The Speirs observed Lincoln’s sparrows on trout hatchery grounds from their car because “with black flies, ‘no-see-ums,’ and mosquitoes active and plentiful, a parked and closed car seemed the only livable observation point in the country.”
They and other researchers have found Lincoln’s sparrows difficult to study because of their skulking, secretive nature. Still, the Speirs had no trouble seeing the males singing from elevated perches, defending their acre of territory from other Lincoln’s sparrows by singing, buzzing calls and wing-flapping, and breeding by pouncing on their mates, usually after the females encouraged them. The Speirs’ pair was less secretive than most Lincoln’s sparrows where mating was concerned, copulating on the ground, on brush piles, on a picnic table, even on a sign, and one morning, while the female was nest-building, seven times between 8:00 and 10:13.
But the Speirs couldn’t find that nest even though they watched where the female landed, first with grass and later food in her bill. Finally, with another couple, they crawled around on their hands and knees and still couldn’t locate it. Then, after supper on June 24, 1956, Neil Atkinson, a young school boy, “came puffing into our house, having run the mile from the nest site, to announce that he had succeeded in locating the nest. Immediately, we went back with him, and there the nest was, right where we had looked, but set well down into the ground under a pile of last year’s brush cuttings. It looked like a little black hole.”
They added that the Lincoln’s sparrows use “shrub growth less than 8 feet high for concealment and from which the male can sing, openings carpeted with grasses, heaths, or annuals less than 2 feet high in which they can forage, and a substratum of brush cuttings, grass clumps, or sphagnum that the nest may be sunk into.”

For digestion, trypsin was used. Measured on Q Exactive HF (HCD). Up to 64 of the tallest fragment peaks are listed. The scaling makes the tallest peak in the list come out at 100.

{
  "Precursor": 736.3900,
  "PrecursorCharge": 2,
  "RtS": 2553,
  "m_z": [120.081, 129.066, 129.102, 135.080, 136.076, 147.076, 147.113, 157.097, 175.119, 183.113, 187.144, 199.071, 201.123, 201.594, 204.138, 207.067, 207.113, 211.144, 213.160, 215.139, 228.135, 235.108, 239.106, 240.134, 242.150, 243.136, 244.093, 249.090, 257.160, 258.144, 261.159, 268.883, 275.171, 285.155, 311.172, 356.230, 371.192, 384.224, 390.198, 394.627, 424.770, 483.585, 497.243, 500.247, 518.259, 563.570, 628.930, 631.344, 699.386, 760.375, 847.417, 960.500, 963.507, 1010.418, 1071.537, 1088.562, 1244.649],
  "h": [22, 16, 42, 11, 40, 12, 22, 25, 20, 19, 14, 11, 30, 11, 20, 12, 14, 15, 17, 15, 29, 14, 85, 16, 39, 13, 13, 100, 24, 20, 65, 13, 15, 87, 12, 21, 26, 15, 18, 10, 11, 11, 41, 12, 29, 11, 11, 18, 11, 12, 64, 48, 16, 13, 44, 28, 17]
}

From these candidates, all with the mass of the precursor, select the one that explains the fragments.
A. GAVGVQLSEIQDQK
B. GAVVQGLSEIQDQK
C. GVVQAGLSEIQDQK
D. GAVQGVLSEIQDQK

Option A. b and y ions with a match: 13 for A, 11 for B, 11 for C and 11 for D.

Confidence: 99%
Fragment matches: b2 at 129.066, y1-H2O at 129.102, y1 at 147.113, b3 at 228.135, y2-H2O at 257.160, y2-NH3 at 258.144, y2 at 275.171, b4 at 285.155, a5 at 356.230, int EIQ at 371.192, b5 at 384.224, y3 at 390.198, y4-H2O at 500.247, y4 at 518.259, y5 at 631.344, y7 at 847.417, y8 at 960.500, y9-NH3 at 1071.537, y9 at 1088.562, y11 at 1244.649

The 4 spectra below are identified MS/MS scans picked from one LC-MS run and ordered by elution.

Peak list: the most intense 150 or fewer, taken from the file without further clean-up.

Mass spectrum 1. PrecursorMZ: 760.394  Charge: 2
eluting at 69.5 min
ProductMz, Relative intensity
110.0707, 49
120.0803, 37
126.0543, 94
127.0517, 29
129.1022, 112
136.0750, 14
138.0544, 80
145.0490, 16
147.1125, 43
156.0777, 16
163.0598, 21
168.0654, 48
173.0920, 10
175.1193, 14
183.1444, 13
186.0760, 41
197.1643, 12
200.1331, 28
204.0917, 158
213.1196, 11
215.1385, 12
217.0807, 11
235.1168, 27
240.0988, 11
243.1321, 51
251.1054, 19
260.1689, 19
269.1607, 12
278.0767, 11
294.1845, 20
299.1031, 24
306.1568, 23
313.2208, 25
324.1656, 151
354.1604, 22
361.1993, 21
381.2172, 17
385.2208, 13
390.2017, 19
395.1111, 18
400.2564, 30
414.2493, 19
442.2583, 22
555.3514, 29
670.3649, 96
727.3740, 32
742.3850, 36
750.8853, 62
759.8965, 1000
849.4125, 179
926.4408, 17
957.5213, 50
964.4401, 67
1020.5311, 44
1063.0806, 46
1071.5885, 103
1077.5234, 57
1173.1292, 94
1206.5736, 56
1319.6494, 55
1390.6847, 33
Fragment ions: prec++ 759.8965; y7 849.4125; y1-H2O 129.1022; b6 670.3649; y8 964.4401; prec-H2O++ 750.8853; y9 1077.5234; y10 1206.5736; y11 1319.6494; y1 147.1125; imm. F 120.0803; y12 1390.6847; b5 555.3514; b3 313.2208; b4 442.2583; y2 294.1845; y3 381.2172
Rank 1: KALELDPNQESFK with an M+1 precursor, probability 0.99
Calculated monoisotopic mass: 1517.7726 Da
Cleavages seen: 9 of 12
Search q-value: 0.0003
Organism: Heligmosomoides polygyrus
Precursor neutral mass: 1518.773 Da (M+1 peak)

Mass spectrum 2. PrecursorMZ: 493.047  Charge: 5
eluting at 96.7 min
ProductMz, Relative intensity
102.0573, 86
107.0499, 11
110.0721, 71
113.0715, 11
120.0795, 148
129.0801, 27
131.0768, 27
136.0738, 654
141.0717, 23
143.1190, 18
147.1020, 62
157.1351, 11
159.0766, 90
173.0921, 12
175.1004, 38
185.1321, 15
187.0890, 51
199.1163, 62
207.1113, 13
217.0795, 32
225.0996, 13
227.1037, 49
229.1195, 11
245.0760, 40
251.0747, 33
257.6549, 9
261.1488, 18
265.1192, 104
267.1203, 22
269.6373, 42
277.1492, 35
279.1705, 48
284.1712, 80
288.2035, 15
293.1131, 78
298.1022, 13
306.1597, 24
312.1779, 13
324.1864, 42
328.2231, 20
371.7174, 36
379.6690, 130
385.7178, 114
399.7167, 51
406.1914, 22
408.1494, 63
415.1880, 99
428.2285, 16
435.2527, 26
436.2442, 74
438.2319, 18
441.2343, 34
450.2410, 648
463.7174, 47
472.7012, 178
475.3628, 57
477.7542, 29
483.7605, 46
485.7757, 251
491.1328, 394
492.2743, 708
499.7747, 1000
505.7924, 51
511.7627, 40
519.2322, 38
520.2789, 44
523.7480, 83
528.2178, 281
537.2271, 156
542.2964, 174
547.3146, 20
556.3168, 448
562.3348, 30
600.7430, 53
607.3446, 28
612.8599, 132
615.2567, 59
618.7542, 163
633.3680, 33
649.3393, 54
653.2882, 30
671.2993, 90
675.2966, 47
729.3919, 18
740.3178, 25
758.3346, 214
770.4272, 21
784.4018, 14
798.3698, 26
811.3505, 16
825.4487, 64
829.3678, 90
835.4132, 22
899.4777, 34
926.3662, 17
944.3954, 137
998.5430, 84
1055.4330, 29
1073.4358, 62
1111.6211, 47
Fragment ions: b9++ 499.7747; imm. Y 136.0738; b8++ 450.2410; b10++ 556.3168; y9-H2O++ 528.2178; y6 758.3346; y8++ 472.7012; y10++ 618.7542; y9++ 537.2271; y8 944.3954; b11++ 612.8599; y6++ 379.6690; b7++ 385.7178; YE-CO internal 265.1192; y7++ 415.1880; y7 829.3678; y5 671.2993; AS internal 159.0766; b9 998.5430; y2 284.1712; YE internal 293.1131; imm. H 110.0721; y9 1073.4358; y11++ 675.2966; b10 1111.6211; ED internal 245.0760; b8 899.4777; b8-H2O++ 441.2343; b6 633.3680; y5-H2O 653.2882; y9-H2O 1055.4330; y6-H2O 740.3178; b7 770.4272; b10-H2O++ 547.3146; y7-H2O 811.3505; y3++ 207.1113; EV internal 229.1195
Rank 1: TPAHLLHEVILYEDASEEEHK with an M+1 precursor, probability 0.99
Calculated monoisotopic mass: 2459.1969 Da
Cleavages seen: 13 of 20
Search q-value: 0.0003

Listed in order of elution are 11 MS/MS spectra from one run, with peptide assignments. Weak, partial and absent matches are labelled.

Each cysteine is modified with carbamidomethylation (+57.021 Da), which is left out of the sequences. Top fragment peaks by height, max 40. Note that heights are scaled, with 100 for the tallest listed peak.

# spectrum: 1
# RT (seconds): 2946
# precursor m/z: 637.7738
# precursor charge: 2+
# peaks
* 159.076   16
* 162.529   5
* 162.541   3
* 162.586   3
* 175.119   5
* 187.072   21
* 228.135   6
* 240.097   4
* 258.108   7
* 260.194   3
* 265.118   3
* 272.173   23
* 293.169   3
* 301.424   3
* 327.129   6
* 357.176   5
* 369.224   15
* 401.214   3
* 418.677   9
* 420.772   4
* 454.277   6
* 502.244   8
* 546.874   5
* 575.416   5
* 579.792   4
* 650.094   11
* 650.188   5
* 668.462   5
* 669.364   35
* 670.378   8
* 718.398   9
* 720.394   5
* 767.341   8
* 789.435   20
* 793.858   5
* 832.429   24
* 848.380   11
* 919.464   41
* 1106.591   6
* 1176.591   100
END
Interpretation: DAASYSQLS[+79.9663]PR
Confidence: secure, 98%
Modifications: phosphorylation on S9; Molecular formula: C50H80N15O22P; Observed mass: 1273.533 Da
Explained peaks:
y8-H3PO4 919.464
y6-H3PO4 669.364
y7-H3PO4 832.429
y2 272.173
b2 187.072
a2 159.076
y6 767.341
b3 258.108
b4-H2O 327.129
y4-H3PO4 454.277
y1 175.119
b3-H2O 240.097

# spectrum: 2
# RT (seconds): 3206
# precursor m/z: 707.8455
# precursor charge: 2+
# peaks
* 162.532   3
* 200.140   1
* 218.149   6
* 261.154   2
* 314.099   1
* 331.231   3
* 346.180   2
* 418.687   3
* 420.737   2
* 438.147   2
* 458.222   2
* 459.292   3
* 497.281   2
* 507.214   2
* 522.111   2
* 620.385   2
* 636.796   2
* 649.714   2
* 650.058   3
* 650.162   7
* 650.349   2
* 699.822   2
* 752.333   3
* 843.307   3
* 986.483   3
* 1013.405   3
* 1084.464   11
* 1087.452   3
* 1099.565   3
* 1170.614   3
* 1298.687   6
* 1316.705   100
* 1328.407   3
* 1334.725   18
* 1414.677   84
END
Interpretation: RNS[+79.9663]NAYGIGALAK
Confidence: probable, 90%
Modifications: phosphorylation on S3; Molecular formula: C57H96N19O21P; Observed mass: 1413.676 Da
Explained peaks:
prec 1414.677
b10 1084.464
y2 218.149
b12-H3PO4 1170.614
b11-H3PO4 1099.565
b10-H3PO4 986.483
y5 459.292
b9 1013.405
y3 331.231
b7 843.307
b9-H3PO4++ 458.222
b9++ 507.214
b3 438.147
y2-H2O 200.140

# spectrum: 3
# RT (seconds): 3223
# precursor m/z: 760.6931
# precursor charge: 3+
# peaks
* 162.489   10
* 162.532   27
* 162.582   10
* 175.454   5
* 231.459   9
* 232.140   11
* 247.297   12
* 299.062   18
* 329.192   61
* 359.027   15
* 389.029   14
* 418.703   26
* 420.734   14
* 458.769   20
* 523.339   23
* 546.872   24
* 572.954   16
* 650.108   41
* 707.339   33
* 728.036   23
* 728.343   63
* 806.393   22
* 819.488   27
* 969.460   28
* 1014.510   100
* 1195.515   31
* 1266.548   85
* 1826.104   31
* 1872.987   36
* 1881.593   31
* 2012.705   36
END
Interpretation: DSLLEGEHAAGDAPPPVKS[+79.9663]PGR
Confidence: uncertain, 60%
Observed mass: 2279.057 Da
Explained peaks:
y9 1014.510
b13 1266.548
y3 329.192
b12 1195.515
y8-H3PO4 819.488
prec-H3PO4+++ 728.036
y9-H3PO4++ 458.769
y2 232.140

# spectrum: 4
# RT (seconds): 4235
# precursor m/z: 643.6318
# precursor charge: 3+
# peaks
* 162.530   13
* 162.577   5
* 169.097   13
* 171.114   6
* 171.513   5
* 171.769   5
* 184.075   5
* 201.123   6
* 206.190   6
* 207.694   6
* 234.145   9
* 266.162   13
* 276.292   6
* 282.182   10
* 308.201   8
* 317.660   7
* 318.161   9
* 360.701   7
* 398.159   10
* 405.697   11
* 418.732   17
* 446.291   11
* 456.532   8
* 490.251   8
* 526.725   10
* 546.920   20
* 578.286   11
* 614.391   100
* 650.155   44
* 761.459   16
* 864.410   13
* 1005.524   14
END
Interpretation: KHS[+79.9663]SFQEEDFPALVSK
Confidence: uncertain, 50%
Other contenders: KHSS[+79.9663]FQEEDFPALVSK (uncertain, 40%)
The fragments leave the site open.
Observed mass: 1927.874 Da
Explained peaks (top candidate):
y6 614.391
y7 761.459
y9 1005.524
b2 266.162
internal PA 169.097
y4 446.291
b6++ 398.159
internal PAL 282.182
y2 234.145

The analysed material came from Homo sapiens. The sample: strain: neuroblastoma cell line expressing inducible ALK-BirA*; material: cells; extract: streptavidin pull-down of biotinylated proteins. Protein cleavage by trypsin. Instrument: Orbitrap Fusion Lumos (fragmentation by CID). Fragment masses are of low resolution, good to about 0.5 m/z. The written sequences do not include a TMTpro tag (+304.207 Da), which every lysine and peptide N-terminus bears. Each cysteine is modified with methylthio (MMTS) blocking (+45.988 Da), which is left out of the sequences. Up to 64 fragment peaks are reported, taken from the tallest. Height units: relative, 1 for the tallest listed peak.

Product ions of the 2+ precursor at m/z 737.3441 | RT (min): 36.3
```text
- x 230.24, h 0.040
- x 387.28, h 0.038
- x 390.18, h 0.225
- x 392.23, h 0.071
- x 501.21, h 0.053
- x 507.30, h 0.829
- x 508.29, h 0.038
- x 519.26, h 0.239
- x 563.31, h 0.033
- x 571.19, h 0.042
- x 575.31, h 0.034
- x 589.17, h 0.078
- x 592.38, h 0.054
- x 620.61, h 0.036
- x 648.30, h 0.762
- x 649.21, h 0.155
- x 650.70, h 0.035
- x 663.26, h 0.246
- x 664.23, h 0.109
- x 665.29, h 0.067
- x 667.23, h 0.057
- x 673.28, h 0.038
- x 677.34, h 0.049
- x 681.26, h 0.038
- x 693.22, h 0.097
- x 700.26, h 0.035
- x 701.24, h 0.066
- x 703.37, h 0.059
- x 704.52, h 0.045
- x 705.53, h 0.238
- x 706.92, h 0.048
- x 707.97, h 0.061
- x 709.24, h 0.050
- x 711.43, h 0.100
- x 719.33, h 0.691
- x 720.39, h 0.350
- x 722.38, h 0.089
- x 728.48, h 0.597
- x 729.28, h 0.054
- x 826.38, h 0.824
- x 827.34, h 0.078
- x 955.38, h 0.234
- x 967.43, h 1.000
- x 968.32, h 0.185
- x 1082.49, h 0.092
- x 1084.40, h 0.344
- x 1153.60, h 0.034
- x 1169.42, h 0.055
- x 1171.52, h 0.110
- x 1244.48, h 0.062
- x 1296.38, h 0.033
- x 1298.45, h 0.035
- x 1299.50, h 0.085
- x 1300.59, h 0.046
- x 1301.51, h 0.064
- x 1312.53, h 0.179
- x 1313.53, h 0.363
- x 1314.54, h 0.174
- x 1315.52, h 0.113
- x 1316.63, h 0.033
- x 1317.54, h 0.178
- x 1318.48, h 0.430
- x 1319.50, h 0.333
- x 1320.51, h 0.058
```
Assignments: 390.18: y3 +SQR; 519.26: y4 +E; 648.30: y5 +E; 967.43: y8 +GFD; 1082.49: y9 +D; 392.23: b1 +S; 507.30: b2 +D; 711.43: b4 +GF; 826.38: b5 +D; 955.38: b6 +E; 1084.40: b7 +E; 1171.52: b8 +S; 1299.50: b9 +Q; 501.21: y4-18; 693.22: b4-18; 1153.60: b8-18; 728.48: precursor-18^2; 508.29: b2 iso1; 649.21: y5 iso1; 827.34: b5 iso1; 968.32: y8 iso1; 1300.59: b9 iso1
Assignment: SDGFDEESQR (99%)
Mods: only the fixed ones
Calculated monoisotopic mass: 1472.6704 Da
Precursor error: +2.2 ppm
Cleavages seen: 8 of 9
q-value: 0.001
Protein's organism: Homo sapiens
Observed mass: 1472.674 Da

A female Lincoln’s sparrow digs out a small depression in the ground and using willow bark, grasses and dried sedges weaves a four inch by two inch nest, which she lines with a thick layer of thin, soft plant material. In it she lays three to five pale greenish to pinkish eggs specked and blotched with brown. She then incubates the eggs for 13 days.
The Speirs found it difficult to locate the nest because the female engages in what ornithologists refer to as the “rodent-run” when she leaves and returns to the nest after eating. Holding her wings against her body she lowers her head and breaks through a tunnel in the vegetation or later, during incubation, she flaps her wings and noisily breaks through vegetation especially if she is defending the nest from an intruder such as short-tailed weasels, shrews, or gray jays, all of which may prey on eggs or nestlings.
The male remains solicitous, mate-guarding her particularly during egg-laying because most studies on their breeding grounds have found twice to three times as many males as females so they are precious commodities.
He also pitches in to feed them as soon as the helpless, altricial young emerge from their shells, although mostly the female broods their helpless hatchlings for a portion of their early nesting period at one to five days of age. The Speirs’ sparrows were fed green caterpillars, small white moths, and young grasshoppers, but overall, adult Lincoln’s sparrows over a year consume both insects and small seeds in equal amounts.
The young Lincoln’s sparrows mature quickly and leave their nest at 10 to 11 days old, although they can’t fly yet and spend most of their time hiding under dense shrub cover, but they often sleep at night back in their nest for several days. They practice flying during the day by first hopping and wing-flapping to nearby branches, then gradually making short and then longer flights until they are able to fly well by 18 days of age.
Because Lincoln’s sparrows are difficult to observe on their boreal breeding grounds due to their secretive natures, much of their biology and ecology are still unknown. Yet their numbers seem high during migration so they are in no danger of disappearing.
I look forward to seeing and hearing their singing this fall now that I know they visit our First Field. (See a YouTube video below that shows a singing Lincoln’s sparrow.) To me they are examples of the wonder of the natural world where I can always find something new even on familiar ground.